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as certain as the great warning, illustrated by the three messages of Rev. xiv, has been, and is being given in our day, just so certain the generation that has heard the warning will witness the day of wrath, and the revelation of the Son of God from Heaven. One of two things is certain; either Seventh-day Adventists are wrong in the application of the messages, or Christ is very soon coming. If they are correct in their application of the great warning, then the very men who hear it will witness its terrible realities.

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Verily I say unto you," says Christ, "this generation shall not pass away, till all these things be fulfilled. Heaven and earth shall pass away, but my words shall not pass away." Matt. xxiv, 34, 35. We do not believe that the word generation marks any definite number of years. The Lord designed to teach that the people who should live at the time of the fulfillment of the last sign mentioned, (falling stars of 1833,) and should hear the proclamation of the coming of Christ, based partly upon the fulfilled signs, should witness the scenes connected with his coming. God has raised up men to give the solemn warning to the world at the right time. The signs were fulfilled at the right time to give force to the warning. And the very generation. of men that live after the three great signs are fulfilled, and who hear and reject the warning message, will drink the unmingled cup of the wrath of God. And those of this very generation who receive the message, suffer disappointment and endure the trials of the waiting position, will witness the coming of Christ, and exclaim, "Lo! this is our God, we have waited for him.”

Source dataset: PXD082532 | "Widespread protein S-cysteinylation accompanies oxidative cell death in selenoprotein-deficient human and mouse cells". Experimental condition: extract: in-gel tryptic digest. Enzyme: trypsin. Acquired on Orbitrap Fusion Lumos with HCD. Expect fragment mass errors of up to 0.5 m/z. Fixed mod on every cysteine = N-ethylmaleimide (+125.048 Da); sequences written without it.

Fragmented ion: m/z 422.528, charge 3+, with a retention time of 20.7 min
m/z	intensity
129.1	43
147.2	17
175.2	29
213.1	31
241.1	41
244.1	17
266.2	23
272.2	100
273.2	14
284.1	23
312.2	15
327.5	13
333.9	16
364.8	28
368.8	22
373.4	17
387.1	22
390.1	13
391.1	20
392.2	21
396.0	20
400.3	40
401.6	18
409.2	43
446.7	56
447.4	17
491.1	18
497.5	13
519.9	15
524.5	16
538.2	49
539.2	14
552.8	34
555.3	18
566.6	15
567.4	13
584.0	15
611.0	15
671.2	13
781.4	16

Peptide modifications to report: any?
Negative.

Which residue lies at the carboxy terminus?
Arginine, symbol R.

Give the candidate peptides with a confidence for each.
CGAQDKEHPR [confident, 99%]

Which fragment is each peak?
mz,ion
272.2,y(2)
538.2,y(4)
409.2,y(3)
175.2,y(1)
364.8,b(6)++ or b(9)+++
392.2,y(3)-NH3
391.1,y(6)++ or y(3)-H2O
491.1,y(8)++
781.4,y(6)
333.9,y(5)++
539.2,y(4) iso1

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Dear reader, if watchful and faithful to duty, we shall very soon enter the harbor of eternal rest. Keep a good look-out. Oh, be not deceived, and overcome by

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the world, the flesh, and the Devil. True faith forbids your looking into the future, and laying plans for the benefit of the next generation. It shuts you up to the present. But it is to be feared that those who are employing their physical and mental forces to accumulate wealth for their children, while they are neglecting their duty to the cause of present truth, and do not give themselves and families time to seek and serve God, are making a terrible mistake. They not only fail to help the cause, and fail to walk with God, and fail to exert the best influence in their own families, but their influence in professing so solemn and definite a position as that the present is the period for the third and last solemn warning, while in works they deny their faith, is decidedly against the cause.